Positive vaccine news and the potential for an economic rebound have investment managers bullish on equities markets in 2021, despite renewed lockdowns in many parts of the world.
“The shock and awe of 2020 is now in the rearview mirror and I would expect to see more orderly markets going forward,” said James Robertson, senior portfolio manager, head of asset allocation, Canada and global head of tactical allocation with Manulife Investment Management in Toronto.
Last year was a year of extremes, with equities markets entering a tailspin in March before rebounding later in the year, largely buoyed by the resilient technology and health-care sectors. But will those sectors continue to outperform in the year ahead?
Candice Bangsund, vice-president and portfolio manager, global asset allocation, with Fiera Capital Corp. in Montreal, said value stocks should benefit from a reflationary environment driven by accommodative monetary policy and fiscal stimulus. These measures, she predicted, will spur a rotation away from defensive stocks to more cyclical sectors, such as industrials, financials and materials.
“We expect the laggards of 2020 to become the leaders or assume leadership in 2021 due to that reflationary environment,” Bangsund said. “There’s a preference for the cyclical-biased, value-oriented corners of the market, where we still see some compelling value and more room to run, versus the growth-oriented sectors, such as technology and health care, where outperformance has likely run its course.”
Managers expected Canadian equities to pull ahead of U.S. stocks this year, due in large part to the overstretched valuations in the U.S. market and Canada’s heavy tilt toward cyclical sectors.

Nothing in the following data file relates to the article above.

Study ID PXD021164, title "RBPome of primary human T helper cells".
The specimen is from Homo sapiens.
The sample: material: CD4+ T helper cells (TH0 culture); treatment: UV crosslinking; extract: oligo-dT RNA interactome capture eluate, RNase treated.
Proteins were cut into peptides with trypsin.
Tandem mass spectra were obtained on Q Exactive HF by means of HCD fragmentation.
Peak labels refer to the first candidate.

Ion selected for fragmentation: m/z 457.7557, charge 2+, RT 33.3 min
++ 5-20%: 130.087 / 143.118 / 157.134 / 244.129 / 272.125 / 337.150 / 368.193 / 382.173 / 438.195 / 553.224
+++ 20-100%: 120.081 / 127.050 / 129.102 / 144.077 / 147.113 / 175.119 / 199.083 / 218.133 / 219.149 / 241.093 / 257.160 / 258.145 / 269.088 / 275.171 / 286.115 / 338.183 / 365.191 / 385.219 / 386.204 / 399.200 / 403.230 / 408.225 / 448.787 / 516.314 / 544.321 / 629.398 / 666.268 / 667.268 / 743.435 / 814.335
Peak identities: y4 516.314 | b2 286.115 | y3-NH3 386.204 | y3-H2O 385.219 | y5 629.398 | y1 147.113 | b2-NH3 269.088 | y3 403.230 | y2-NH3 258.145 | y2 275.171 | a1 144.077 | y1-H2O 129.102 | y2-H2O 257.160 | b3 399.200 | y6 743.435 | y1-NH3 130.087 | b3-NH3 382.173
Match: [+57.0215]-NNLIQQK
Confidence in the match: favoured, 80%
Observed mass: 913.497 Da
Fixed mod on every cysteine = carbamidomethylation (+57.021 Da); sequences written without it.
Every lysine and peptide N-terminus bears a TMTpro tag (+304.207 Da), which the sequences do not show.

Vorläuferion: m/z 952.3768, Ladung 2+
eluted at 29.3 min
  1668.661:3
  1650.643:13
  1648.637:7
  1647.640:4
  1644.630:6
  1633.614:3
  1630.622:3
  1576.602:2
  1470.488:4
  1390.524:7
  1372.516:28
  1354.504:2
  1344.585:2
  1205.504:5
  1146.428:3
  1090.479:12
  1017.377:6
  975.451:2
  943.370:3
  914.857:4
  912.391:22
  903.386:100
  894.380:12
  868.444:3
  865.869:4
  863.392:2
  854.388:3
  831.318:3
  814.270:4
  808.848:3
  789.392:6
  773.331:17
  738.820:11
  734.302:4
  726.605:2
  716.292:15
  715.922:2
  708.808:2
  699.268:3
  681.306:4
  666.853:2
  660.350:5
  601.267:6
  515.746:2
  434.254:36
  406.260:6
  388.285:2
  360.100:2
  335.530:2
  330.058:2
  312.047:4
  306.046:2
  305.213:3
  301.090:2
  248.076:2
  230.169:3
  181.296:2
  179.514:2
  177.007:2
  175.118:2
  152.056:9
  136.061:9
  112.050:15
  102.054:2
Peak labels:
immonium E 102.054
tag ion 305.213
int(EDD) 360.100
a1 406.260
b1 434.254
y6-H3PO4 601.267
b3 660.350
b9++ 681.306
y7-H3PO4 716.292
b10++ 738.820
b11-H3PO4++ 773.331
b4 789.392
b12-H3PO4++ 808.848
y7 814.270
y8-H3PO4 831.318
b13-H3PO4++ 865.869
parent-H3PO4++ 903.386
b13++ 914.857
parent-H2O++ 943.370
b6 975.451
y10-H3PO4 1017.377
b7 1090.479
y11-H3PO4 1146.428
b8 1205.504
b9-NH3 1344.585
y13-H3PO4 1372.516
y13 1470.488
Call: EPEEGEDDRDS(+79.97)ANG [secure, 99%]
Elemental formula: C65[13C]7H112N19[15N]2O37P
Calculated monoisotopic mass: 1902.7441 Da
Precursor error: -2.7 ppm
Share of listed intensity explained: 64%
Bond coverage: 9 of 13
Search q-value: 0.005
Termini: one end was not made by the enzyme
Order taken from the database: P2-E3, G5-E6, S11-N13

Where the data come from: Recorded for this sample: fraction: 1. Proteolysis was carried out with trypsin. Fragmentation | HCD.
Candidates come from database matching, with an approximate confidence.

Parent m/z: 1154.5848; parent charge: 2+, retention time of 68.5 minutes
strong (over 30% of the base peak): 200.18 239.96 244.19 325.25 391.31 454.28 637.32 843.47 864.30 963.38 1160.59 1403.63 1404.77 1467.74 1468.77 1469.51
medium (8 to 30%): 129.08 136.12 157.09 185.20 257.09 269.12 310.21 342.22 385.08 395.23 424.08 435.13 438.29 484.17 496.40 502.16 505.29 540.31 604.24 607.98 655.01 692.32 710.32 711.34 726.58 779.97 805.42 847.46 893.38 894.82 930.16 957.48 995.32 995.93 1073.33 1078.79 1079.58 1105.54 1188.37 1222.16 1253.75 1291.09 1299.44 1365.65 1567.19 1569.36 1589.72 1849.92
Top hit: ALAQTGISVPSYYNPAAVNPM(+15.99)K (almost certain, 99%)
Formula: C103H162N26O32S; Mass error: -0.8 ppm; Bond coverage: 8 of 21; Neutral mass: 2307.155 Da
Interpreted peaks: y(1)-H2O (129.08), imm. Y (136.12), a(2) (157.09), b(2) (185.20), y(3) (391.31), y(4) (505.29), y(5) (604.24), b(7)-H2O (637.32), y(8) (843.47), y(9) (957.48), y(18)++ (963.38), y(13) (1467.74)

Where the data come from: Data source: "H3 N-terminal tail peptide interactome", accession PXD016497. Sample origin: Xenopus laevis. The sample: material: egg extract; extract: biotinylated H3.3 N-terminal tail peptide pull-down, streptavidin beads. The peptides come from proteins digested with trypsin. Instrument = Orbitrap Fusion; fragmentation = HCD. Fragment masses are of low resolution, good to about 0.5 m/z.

In early January, Manulife forecast the Canadian market would post annualized returns of about 7.5% over the next five years, and that the U.S. market would return less than 3% over the same period. Also in January, Fiera predicted Canada’s equities markets would see returns of 12% over the next 12 to 18 months, but predicted the U.S. would gain only 0.3% in the current calendar year.
Europe and the United Kingdom also were expected to post positive results in their equities markets, although returns could be somewhat muted due to the headwinds of Brexit and the fact that many European economies rely on tourism.
“The restrictions that were put into place in October and November, and again in December, across different parts of Europe have taken their toll on the growth outlook,” Bangsund said. The U.K. entered a third lockdown in January.
Fiera expected international equities to see returns of 1.1% over the coming year.
In the U.K., despite a more transmissible mutation of Covid-19 that emerged late last year, a vaccine rollout offers hope for the economy. The big headline risk for the country is Brexit. On Dec. 24, 2020, the U.K. and the European Union reached an agreement that includes a no-tariff and no-quota deal for trade, although there will be additional red tape and border checks. The U.K. left the European Union’s single market on Jan. 1.
Managers also saw opportunities in emerging market equities — although investors need to be selective. For example, managers were positive about the growth prospects in China but divided when it came to opportunities elsewhere, such as in Brazil.